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From: <David.Pawson@rnib.org.uk>
Date: Tue, 20 Apr 2004 08:34:48 +0100
Message-ID: <9B66BBD37D5DD411B8CE00508B69700F049E2668@pborolocal.rnib.org.uk>
To: david@djwhome.demon.co.uk, w3c-wai-ig@w3.org

    In theory it can do better, and when I've challenged the 
    likely total lack of sensible reading order in the past, 
    the SVG lobby have pointed to their accessibility paper.

Nice one liner isn't it. 

    However even PDF can also do a lot better than the typical 
    PDF you see. 
    Typical PDF has nearly every character individually placed 
    and no space characters, but the design of PDF doesn't 
    require that, it is the PostScript print drivers and word 
    processors that cause the problem.

You wouldn't say that if you had to extract about 50K of text
out of PDF per day :-)

    It is actually an explicit design aim of PDF that it be 
    possible to extract the underlying plain text.

If there is any. We've received a manual in which the entire
document is in images. I.e. no text at all.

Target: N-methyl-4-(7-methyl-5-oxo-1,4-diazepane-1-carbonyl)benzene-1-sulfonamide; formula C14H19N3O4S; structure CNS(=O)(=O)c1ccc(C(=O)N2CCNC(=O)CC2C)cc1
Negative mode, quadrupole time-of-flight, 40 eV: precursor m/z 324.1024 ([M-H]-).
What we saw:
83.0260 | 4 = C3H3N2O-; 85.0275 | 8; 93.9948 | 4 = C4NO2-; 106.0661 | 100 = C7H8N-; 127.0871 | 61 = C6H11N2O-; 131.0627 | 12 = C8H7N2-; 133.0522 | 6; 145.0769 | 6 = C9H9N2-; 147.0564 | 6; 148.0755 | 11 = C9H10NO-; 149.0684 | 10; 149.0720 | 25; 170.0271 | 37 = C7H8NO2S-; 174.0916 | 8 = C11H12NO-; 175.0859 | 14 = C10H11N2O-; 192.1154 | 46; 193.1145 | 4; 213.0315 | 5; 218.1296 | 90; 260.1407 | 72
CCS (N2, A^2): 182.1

> in the quality of the image when zoomed, making it good 
    for a group of 
    > low vision users. Unlike bitmapped images it doesn't lose 
    quality when zoomed.
    I'd question this, at least for large magnifications, as 
    people with good sight will be seeing pixellated image at 
    their normal viewing scales.

Feel free to question it. The comparison I'd quote is a png or gif or tiff
image zoomed 20 times compared to SVG. Being vector its simply re-drawn.

    Non-integer magnifications might be a problem.

I don't understand that phrase.

regards DaveP.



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Received on Tuesday, 20 April 2004 03:35:46 UTC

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